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the banks swarm with cannibals. Stanley remarks, in selecting the main stream, and in distinguishing the main land from the numerous islands, that the land was inhabited, the islands not often so (below the Aruwini). As Stanley says, the interests of the natives with those of geography appear to be at variance in the region of the Aruwini; and food was procured at the risk of life. He says, trade has hitherto been conducted from hand to hand, and as the balance of power is pretty well established, only three tribes have overcome opposition-viz., the Waringa, the Wa-Mangala, and Wyzanzi. Stanley had to fight the Mangala, and soon afterwards discovered the largest affluents of the Livingstone, namely, the Kaseye, which is nearly as important as the main river itself, from which it differs in the colour of the water. A little after passing E. long. 18°, Stanley came to a river called by the natives Ibari Ukutu, and on European maps, such as they are, called the Kwango. A little E. of long. 17°, occur the falls, which extend over a region of nearly 180 miles, to the Lower Livingstone; in the 180 miles the fall is 585 feet. In this region, fortunately for Stanley, the peoples were not hostile, and the tribes after this appear to have given him little trouble, being much given to trade. Stanley criticises Captain Tuckey's account and map of the Lower Livingstone with considerable sharpness-a sharpness which, considering the circumstances, is perhaps hardly called for. Mr. Stanley says, his experiences of the river extend over a period of about nine months; the highest rise was from May 8 to 22, and was caused by the periodical rains. This flood improves the navigation above the cataracts, but makes them themselves much more formidable. The rise varies according to the channel from 8 to 20 feet. Above the lower falls, the country is thickly inhabited, more so, says Stanley, than at any place in Africa except Ugogo. The towns are described as being, some of them, two miles long, with good houses and streets, superior to anything in East Africa. Every thought in these countries, says Stanley, is engrossed in trade, and fairs and markets abound. The produce of Africa: cotton, india-rubber, ground nuts, sessamum, copal, palm kernels, &c., is to be procured; and ivory seems so plentiful as to be almost worthless. Stanley's expedition was not made without the loss of thirty-five men; one of them, Francis Pocock, being drowned, under very melancholy circumstances, at one of the lower falls. Pocock was born and bred a Medway fisherman, and is described by Stanley as being altogether too bold, and his death is attributed to his contempt for danger.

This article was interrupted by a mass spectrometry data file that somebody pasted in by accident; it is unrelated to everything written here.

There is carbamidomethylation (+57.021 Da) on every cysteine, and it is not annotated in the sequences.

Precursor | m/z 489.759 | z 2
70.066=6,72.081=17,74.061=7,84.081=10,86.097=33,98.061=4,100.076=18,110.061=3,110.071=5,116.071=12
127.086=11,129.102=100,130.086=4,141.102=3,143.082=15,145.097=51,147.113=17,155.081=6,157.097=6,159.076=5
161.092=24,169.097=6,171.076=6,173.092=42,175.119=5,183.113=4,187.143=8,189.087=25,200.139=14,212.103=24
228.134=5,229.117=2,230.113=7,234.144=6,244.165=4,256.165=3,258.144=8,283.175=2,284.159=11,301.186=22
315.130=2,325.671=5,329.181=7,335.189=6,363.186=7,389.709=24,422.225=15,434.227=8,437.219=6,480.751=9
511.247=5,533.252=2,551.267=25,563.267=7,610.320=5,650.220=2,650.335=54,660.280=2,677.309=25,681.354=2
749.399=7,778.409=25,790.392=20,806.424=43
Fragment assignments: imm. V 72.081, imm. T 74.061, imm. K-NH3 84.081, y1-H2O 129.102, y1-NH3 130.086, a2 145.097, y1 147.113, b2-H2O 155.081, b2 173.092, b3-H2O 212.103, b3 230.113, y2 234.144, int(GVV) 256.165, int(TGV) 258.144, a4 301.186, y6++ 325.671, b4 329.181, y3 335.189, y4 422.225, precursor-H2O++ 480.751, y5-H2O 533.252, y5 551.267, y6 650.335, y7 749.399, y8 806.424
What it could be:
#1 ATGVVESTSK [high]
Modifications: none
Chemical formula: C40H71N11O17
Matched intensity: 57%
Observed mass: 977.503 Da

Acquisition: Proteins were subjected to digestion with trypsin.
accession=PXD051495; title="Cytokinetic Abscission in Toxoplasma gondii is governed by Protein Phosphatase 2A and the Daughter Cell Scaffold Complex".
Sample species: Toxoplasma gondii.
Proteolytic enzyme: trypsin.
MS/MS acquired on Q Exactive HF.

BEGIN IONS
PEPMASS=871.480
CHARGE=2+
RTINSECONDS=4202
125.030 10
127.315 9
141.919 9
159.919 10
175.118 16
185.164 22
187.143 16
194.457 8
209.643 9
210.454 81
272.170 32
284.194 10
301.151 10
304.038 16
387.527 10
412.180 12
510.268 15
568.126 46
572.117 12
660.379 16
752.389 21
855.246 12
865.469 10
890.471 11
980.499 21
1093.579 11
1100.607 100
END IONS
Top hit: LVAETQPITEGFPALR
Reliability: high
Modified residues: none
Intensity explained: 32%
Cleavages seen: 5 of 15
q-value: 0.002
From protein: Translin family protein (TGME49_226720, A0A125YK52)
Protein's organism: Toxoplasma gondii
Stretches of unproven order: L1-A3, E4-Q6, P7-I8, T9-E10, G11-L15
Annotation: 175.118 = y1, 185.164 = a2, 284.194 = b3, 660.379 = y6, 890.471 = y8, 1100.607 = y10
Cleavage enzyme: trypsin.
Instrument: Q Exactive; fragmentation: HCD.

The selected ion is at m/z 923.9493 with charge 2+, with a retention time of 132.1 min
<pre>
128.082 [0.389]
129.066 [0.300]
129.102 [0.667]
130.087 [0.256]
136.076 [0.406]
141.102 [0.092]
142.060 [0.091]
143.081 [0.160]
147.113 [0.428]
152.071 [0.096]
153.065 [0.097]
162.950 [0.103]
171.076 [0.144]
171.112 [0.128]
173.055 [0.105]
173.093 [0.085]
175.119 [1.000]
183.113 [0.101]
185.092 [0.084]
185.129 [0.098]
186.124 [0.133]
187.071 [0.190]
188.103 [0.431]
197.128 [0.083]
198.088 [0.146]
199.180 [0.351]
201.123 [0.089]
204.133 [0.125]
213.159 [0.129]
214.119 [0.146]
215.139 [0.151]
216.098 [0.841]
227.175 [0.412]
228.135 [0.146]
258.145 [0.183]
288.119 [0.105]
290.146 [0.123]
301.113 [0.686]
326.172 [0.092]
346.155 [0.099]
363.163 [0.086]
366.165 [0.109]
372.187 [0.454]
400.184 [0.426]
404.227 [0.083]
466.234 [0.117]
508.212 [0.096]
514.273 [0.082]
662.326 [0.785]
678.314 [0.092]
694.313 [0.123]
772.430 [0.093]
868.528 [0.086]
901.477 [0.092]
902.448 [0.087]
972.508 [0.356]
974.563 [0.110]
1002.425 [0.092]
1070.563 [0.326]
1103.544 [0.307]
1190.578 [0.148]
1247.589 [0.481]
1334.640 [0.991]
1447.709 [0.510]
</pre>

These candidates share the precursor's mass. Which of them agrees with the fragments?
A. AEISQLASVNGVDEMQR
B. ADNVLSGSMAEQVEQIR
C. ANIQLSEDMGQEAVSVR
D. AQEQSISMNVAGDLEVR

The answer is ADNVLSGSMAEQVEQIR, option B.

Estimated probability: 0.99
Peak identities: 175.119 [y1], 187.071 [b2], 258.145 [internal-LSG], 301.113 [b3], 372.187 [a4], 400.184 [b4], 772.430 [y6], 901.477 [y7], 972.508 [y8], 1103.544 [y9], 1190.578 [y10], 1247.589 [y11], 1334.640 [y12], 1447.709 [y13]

To sum up the character of the Livingstone, Stanley says, it is to Africa what the Amazon is to America, containing water enough for three Niles, and being better suited to navigation between its cataracts.

An expedition was made during the years 1876-7 by the Italian traveller D'Albertis, up the Fly River in New Guinea. The expedition established the existence of high mountains inland, a short and safe passage from the Fly River to Moatta, and the existence of much fertile soil.

M. Wojeikoff made a journey round the world for the purpose of studying Meteorology. He visited a part of Japan never before seen by Europeans, and collected some valuable information concerning the Ainos tribe which inhabits it.

The frightful famine in India during 1877 made the papers on the connection between sun-spots and rainfall, which came from the pens of several competent persons, of the deepest interest. Professor Archibald, of Calcutta, concludes, from his observations, that the winter rainfall of